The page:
In This Article Expand or collapse the "in this article" section Young Adult Literature

  • Introduction
  • General Overviews
  • Compilations
  • Classic Coming-of-Age Narratives
  • Modern Coming-of-Age Narratives
  • Immigration
  • Bicultural Identity
  • Education
  • Growing Up Male
  • Moral Reasoning
  • Urban Adolescence
  • Gangs
  • Love, Sex, and Desire
  • Growing Up Gay and Lesbian
  • Trauma Narratives
  • Poetry
  • Paranormal Fiction

Latino Studies Young Adult Literature
Phillip Serrato
  • LAST REVIEWED: 28 April 2017
  • LAST MODIFIED: 19 March 2013
  • DOI: 10.1093/obo/9780199913701-0030


Young-adult literature typically refers to texts written for and usually about adolescents. In some cases, a text not specifically written for a young-adult readership might be folded into the genre, owing to its stylistic accessibility or content that resonates with adolescent experiences. Young-adult literature conventionally features teenage protagonists growing up and coming of age by confronting and working through an array of issues endemic to adolescence. Matters of family, friends, sex, sexuality, drugs, and religious faith are commonly incorporated. The narrative outcome in young-adult literature tends to be the attainment of some type of resolution of these matters via a protagonist’s arrival at some understanding of the conflict. All the while, the protagonist’s ability to fashion a sense of self, a sense of place in the community, and a sense of future is usually at stake. While Latino/a young-adult literature features the usual characteristics that one finds in young-adult literature, culturally specific content and concerns distinguish it. These texts often feature adolescent protagonists dealing with racism or cultural identity. Protagonists might also confront social issues that often plague Latino communities, such as poverty, drugs, and gangs. Matters of family and sex frequently weigh on protagonists in culturally specific ways. To accommodate and articulate the diverse experiences of contemporary Latino/a youth, authors have not only ventured into different subjects; they have also experimented with and within different genres, including trauma fiction, poetry, and the graphic novel. In the late 20th and early 21st centuries some authors have explored new possibilities in paranormal fiction for teens. Overall, because the same themes that characterize young-adult literature generally also appear in Latino/a young-adult literature specifically, Latino/a young-adult literature can be seen as holding universal relevance and appeal at the same time that, in its reflection of Latino/a experiences, it carries a special significance for Latino/a adolescent readers.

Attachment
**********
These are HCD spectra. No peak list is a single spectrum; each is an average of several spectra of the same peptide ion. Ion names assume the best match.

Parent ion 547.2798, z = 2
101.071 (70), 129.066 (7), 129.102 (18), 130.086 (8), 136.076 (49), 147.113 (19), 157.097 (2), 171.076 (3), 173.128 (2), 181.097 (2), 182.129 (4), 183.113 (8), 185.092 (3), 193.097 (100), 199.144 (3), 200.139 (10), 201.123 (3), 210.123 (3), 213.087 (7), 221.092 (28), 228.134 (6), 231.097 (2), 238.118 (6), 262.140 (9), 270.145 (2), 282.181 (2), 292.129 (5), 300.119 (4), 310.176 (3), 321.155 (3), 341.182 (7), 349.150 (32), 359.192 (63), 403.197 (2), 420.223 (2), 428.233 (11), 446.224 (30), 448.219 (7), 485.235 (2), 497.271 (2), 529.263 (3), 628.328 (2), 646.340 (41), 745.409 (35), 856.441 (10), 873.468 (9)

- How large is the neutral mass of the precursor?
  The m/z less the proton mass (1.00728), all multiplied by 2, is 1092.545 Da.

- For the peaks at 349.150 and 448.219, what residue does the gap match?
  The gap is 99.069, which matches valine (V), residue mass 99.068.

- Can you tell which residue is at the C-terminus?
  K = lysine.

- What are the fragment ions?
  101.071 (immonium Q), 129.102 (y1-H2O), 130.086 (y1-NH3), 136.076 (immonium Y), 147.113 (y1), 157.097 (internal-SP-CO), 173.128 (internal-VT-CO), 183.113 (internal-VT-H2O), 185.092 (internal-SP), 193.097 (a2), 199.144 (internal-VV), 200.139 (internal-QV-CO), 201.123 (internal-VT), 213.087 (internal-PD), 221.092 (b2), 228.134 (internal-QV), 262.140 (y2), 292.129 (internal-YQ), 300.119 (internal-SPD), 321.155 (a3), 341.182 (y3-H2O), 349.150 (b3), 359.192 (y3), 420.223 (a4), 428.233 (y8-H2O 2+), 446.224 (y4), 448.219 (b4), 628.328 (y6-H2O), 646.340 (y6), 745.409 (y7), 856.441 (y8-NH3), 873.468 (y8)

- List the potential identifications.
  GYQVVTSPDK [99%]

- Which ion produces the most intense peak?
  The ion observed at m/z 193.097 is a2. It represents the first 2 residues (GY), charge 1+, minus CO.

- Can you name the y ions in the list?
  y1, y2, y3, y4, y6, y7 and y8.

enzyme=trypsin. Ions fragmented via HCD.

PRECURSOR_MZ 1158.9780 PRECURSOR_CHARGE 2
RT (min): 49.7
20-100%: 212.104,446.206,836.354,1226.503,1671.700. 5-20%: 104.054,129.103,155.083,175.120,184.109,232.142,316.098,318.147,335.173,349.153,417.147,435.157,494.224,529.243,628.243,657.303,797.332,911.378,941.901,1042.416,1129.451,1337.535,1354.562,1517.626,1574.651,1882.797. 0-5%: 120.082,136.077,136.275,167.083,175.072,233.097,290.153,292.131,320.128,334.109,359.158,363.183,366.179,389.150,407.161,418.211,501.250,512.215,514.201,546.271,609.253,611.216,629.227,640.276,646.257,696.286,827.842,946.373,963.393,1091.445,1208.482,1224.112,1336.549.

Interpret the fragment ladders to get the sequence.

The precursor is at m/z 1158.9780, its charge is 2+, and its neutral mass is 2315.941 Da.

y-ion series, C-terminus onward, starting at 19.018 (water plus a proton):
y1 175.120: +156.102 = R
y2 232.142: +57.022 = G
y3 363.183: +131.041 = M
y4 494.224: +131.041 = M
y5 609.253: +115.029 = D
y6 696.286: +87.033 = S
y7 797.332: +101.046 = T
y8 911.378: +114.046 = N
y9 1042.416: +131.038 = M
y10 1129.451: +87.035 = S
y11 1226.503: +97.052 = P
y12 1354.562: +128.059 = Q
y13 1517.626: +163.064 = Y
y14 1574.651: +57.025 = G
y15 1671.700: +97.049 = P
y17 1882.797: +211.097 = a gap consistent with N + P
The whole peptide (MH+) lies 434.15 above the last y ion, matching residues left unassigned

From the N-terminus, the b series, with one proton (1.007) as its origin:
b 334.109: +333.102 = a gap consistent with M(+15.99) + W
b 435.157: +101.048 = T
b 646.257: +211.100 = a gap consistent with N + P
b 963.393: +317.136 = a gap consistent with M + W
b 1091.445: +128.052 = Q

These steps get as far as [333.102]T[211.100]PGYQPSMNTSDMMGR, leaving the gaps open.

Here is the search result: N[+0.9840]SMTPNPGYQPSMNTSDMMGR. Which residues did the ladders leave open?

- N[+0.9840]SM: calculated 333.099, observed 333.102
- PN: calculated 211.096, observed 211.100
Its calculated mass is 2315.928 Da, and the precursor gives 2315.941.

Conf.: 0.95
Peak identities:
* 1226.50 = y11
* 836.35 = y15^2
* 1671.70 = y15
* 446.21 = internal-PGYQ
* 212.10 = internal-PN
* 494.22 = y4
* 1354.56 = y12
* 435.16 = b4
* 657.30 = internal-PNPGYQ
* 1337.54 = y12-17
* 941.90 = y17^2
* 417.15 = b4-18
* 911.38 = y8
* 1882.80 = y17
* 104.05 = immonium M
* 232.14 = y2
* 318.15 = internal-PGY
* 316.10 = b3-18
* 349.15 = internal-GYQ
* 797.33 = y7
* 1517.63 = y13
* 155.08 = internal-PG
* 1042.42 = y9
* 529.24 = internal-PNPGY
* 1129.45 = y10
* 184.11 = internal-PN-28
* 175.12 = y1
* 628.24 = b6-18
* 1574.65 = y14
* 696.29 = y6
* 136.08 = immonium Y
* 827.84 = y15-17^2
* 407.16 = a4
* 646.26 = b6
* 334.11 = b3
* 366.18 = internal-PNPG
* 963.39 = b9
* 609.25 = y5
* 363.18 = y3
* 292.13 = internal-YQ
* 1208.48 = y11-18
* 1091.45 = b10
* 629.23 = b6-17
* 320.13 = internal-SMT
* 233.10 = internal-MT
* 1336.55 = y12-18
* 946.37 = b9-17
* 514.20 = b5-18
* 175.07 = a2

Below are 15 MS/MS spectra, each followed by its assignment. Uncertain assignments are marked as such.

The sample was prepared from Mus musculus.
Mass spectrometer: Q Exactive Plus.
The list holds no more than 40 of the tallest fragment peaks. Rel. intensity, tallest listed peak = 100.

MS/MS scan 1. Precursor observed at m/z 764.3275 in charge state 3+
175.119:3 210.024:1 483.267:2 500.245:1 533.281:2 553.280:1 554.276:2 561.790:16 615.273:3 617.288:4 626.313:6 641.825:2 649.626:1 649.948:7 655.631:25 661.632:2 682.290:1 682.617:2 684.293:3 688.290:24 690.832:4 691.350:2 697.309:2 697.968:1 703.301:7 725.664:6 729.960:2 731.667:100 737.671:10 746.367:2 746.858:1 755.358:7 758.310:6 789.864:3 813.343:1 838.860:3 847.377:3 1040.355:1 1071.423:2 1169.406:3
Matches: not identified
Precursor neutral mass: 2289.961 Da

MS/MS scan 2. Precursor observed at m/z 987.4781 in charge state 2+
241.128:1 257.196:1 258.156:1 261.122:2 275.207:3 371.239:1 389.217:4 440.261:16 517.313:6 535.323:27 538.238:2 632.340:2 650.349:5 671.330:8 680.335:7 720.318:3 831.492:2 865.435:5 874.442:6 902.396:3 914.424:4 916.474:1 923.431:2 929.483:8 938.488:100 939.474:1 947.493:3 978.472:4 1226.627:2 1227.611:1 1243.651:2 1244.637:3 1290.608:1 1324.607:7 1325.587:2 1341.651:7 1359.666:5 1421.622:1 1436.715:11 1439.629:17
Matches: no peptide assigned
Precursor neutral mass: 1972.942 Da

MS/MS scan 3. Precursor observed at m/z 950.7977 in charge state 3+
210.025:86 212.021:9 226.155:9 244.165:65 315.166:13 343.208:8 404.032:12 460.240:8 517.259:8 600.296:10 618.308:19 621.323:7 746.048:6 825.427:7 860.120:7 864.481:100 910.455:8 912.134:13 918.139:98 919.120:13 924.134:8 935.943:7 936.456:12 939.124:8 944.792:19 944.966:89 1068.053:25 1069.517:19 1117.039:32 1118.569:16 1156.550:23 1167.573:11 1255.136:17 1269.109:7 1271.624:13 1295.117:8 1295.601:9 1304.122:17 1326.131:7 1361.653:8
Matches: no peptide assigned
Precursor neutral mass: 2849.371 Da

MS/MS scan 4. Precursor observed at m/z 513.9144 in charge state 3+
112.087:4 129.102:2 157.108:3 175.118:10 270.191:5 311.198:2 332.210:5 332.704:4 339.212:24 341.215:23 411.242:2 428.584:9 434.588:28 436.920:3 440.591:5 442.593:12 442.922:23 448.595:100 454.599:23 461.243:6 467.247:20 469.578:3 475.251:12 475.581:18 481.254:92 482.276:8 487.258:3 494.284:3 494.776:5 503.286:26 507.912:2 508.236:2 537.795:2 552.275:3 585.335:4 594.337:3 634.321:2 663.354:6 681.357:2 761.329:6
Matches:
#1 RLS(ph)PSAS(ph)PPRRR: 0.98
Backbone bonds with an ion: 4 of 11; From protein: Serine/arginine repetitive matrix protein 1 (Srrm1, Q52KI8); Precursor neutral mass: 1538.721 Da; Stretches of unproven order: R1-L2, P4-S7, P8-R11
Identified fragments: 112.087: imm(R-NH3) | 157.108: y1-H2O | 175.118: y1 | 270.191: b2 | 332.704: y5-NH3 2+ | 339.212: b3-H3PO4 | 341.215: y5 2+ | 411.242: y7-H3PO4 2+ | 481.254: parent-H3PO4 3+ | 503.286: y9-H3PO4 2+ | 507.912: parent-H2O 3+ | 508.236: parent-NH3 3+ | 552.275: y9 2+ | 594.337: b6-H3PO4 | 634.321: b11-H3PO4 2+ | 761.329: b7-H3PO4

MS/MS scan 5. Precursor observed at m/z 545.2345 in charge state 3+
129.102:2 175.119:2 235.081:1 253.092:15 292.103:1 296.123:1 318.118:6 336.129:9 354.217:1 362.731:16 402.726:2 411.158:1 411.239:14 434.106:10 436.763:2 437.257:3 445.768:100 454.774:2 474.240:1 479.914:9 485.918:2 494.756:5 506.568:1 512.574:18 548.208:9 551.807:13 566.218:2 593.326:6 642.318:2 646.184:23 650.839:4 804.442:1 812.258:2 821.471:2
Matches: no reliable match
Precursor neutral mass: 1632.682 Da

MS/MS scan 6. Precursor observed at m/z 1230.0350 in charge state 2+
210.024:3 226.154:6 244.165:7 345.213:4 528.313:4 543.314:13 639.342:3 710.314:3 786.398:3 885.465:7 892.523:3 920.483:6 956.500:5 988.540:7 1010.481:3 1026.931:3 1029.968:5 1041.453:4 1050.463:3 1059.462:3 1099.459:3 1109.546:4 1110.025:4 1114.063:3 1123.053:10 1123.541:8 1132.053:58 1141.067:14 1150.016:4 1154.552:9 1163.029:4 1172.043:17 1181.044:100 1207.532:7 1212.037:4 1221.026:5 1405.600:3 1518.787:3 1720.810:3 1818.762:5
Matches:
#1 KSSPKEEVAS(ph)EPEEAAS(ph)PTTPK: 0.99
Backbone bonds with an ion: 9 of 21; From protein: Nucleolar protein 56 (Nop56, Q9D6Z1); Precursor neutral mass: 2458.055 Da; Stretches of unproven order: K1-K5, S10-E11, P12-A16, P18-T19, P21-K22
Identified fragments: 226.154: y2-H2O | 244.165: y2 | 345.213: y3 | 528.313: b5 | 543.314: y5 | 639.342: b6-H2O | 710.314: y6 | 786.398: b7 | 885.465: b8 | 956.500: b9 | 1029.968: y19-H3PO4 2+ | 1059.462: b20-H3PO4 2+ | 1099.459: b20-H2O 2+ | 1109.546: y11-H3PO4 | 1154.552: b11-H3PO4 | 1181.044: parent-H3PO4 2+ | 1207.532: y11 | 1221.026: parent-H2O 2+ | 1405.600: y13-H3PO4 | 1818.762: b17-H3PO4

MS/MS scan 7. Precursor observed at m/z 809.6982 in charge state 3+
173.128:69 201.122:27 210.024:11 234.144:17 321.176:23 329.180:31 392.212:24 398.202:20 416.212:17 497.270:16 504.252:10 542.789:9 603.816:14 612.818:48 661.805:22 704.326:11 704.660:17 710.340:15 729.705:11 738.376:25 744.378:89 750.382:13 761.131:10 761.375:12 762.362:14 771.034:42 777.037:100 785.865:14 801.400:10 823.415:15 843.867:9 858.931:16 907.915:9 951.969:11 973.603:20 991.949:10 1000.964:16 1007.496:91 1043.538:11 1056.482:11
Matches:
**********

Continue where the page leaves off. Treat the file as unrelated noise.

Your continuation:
General Overviews

Growing numbers of scholars, educators, and librarians have taken an interest in Latino/a young-adult literature. Awareness of and sensitivity to the history of stereotypes and other malicious distortions of Latinos/Latinas not just in children’s and adolescent literature but in American popular culture more generally subtend contemporaneous criticism. Many critics also emphasize the importance of the availability of multicultural literature. Barry 1998 provides an introduction to some of the salient concerns that should be considered when evaluating representations of Latinos/Latinas in children’s and young-adult literature. Medina 2006 maps out some of the distinguishing characteristics of Latino/a literature for younger readers. Day 2003 is a useful resource for background information on Latino/a authors and for bibliographies of their work. While the publication date of Frankson 1990 somewhat limits its utility as a bibliographic source, it presents a useful historical overview of texts published in the 1970s and the 1980s.

  • Barry, Arlene L. “Hispanic Representation in Literature for Children and Young Adults.” Journal of Adolescent & Adult Literacy 41.8 (1998): 630–637.

    This essay examines shortcomings and problems in representations of Latinos/Latinas in children’s and young-adult literature. Besides exploring the nature and the effects of these representations, Barry considers some of the reasons behind these representations. She concludes by offering some possible remedies.

  • Day, Frances Ann. Latina and Latino Voices in Literature: Lives and Works. Westport, CT: Greenwood, 2003.

    Day provides profiles and bibliographies (with annotations) for thirty-five Latina/o writers of literature for children and young adults. Entries include biographical information and overviews of the themes of authors’ works. Appendices include overviews of different resources and awards.

  • Frankson, Marie Stewart. “Chicano Literature for Young Adults: An Annotated Bibliography.” English Journal 79.1 (1990): 30–38.

    DOI: 10.2307/818901

    Frankson offers one of the first annotated bibliographies of Chicano/a young-adult literature. This work’s publication in 1990 means that it is a slightly dated resource, but as such it is helpful for discovering earlier texts and putting together a history of the genre. The inclusion of certain works in this annotated bibliography raises some questions, because they do not really fall within the category of literature for young adults.

  • Medina, Carmen L. “Interpreting Latino/a Literature as Critical Fictions.” ALAN Review 33.2 (2006): 71–77.

    With a keen interest in the critical potential of Latino/a literature for young readers, Medina provides an overview of some of the primary tendencies of this literature and of the issues that broaden the scope of this literature. In all, Medina works to present Latino/a literature for young readers as a dynamic body of literature.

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